You are a pharmacist at a methadone clinic. You are in your office doing paperwork when 2 nurses enter and ask you to see a particular patient. They tell you that the patient appears to be in heroin withdrawal, despite receiving a high dose of methadone.

You enter the room and see a female aged in her 20’s. Her skin is pale with visible droplets of perspiration. She has dark circles around her eyes, she’s quivering, and her hands are crossed over her abdomen.

You introduce yourself and ask her how she’s doing. She says not well. She has abdominal pain, nausea, vomiting, diarrhea, and severe neck pain. You read her chart and notice that she’s been coming to the clinic for 2 weeks. She was prompted to quit using IV heroin when she developed a MRSA infection in her neck area. It is osteomyelitis.

She says she is receiving IV vancomycin at the infectious disease clinic every day, and she has not missed any appointments. The infection is slow to improve and she was recently given an additional antibiotic called rifampin that she takes twice a day in a pill form.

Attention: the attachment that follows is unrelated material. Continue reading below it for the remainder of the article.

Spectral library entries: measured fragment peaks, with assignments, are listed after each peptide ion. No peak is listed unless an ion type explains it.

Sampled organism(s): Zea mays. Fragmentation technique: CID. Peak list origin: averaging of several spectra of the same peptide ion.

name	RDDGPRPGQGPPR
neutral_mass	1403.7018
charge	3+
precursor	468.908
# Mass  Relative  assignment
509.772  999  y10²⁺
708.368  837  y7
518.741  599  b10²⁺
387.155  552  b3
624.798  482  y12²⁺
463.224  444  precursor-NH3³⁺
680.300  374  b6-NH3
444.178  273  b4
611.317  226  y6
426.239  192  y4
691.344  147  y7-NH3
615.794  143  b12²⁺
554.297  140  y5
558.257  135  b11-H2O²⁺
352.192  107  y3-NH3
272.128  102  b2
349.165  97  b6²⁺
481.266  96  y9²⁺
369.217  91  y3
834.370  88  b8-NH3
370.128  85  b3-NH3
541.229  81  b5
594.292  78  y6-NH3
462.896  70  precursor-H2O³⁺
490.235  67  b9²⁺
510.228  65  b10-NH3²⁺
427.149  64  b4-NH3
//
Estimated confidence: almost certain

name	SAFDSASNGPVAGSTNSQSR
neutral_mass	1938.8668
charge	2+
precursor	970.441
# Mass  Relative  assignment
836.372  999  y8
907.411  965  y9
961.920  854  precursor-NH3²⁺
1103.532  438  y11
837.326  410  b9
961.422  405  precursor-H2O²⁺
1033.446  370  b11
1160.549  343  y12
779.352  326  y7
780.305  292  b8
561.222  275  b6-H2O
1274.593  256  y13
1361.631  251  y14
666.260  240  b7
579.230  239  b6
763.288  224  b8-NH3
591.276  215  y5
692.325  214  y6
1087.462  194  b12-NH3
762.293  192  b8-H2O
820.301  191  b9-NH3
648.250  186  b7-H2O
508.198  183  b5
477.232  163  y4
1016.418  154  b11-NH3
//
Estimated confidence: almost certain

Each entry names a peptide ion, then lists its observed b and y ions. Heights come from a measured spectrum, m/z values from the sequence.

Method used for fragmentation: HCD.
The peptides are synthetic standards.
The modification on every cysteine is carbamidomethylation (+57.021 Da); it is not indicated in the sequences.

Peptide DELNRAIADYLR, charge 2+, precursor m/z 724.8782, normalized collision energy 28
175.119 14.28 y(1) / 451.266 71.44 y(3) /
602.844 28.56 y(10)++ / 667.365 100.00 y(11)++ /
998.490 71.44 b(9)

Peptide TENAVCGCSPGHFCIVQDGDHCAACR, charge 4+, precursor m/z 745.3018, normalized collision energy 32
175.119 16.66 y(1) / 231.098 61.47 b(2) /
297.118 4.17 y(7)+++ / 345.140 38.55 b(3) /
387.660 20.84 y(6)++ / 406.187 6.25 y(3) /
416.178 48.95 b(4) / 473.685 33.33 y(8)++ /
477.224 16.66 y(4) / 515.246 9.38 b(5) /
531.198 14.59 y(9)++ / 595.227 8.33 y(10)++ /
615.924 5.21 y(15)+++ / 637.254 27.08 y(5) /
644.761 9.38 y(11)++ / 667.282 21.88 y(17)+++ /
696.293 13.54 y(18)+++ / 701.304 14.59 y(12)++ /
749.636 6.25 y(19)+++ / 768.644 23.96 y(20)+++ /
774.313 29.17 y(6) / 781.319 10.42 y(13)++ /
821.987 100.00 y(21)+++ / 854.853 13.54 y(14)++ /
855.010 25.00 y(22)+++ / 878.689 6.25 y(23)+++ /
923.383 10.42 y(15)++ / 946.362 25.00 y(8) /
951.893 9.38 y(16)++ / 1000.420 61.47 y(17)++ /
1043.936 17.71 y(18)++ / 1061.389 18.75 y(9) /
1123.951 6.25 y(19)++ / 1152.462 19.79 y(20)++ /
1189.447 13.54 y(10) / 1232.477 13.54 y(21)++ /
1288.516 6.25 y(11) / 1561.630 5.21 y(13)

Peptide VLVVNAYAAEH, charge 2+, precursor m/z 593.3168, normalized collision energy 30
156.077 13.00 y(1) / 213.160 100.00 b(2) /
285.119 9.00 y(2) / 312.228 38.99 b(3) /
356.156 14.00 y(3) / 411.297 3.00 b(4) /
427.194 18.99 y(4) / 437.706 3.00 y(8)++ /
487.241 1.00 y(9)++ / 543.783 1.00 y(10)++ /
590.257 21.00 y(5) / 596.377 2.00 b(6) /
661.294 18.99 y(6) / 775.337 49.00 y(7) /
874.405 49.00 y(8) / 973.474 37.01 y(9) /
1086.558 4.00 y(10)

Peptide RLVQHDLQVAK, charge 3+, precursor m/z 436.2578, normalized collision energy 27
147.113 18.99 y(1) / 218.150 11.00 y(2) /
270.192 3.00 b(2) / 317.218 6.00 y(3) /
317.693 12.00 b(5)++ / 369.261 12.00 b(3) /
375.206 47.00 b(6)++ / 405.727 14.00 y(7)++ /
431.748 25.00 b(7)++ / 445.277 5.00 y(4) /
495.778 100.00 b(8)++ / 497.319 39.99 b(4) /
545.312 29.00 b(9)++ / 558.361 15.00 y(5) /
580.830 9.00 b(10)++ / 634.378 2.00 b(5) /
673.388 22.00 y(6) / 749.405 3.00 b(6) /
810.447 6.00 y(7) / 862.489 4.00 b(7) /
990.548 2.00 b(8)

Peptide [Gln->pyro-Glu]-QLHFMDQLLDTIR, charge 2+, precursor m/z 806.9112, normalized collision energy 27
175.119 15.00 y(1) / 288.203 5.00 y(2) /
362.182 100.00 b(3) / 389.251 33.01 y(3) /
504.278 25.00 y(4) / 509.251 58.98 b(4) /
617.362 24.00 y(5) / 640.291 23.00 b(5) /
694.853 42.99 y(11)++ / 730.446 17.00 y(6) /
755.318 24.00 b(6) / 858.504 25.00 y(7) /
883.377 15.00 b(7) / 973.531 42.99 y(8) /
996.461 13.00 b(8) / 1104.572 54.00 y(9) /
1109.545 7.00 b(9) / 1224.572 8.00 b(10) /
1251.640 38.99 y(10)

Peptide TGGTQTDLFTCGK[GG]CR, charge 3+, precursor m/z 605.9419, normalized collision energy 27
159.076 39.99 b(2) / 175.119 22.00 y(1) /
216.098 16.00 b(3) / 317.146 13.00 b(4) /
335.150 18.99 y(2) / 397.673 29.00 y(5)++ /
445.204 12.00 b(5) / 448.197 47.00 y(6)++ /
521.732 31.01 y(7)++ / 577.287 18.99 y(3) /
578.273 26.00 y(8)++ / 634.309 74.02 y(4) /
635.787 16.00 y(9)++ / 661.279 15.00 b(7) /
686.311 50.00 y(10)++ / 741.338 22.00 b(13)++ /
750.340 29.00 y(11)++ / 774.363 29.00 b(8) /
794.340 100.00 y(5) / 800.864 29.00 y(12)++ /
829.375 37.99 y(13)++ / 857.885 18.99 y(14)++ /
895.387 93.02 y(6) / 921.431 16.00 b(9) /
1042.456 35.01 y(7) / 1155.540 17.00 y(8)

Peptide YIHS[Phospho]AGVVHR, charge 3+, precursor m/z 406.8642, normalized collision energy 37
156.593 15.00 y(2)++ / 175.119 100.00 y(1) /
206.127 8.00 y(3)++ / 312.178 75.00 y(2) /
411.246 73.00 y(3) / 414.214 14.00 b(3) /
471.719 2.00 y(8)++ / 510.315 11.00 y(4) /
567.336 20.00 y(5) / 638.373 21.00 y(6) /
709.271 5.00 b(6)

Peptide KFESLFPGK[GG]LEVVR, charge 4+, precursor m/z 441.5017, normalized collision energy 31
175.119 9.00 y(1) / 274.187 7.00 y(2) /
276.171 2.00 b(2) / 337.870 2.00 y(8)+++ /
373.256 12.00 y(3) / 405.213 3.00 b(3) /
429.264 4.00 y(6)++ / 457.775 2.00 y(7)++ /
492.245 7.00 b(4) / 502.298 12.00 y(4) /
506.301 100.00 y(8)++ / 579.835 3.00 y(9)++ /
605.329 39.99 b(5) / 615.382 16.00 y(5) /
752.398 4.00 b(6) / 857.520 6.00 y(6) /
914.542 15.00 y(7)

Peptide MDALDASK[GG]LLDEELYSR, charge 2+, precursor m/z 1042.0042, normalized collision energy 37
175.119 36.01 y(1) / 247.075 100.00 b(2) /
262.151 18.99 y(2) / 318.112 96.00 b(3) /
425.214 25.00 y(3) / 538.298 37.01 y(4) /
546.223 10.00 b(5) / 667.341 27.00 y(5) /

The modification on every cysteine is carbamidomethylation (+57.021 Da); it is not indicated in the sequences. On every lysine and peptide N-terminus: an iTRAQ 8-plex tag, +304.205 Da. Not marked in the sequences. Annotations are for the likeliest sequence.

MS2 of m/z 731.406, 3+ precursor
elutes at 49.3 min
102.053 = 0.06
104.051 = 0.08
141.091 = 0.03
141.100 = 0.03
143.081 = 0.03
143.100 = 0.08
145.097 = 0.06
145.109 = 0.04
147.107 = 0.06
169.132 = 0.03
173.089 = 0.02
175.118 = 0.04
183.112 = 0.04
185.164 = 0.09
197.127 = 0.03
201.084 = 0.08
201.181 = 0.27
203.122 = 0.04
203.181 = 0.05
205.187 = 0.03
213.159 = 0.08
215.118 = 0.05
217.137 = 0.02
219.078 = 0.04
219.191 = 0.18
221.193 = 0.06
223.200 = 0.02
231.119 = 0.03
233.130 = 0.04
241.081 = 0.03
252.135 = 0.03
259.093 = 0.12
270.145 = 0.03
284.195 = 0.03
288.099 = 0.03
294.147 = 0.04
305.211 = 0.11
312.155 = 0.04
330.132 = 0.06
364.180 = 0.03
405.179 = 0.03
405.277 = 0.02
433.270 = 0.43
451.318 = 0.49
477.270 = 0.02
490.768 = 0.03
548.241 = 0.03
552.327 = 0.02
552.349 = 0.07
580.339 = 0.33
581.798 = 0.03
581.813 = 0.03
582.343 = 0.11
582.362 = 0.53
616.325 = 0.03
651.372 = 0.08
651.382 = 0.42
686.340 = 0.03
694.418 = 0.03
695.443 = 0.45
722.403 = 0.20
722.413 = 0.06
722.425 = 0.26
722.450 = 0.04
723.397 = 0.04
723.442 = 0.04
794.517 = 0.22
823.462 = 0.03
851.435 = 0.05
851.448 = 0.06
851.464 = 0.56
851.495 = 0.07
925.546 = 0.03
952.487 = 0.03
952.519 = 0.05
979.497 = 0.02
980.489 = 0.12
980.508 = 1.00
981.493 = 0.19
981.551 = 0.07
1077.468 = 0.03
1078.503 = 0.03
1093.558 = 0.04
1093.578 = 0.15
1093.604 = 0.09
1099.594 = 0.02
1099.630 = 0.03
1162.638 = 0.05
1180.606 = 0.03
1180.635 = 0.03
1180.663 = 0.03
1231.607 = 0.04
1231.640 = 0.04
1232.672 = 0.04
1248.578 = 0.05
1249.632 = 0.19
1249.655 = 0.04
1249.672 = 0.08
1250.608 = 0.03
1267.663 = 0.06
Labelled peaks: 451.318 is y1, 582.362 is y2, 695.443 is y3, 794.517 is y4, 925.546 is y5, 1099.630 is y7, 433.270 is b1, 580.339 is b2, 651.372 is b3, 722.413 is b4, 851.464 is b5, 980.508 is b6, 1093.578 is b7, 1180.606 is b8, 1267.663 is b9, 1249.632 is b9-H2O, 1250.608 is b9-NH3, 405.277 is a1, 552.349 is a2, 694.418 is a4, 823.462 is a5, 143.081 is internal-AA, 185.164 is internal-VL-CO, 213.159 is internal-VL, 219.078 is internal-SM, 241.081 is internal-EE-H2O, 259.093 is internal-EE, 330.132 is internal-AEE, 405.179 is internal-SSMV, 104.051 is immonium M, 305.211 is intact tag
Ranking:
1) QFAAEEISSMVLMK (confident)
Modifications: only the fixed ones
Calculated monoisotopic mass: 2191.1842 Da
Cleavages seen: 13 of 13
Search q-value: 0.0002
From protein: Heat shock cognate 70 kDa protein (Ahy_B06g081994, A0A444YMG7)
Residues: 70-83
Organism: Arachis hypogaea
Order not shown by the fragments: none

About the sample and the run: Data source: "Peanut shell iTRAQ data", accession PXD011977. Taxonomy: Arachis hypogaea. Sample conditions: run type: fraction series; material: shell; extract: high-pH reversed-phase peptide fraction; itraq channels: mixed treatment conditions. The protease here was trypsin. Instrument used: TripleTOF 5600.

Her records show that the methadone clinic nurses are giving her 100 mg of methadone liquid every day based on her previous heroin use. She has been receiving this dose for the last 2 weeks. The nurses observe the administration and consumption of the liquid on a daily basis.

Mystery: Why is this woman in opioid withdrawal despite high dose methadone administration?


Solution: The rifampin caused it. It is a potent enzyme inducer and as a result her liver is metabolizing the methadone at a very rapid rate. The patient will need drugs that do not involve these enzymes to control her symptoms.


REFERENCE

Kreek, Garfield, et al, Rifampin-Induced Methadone Withdrawal, N Engl J Med 1976; 294:1104-1106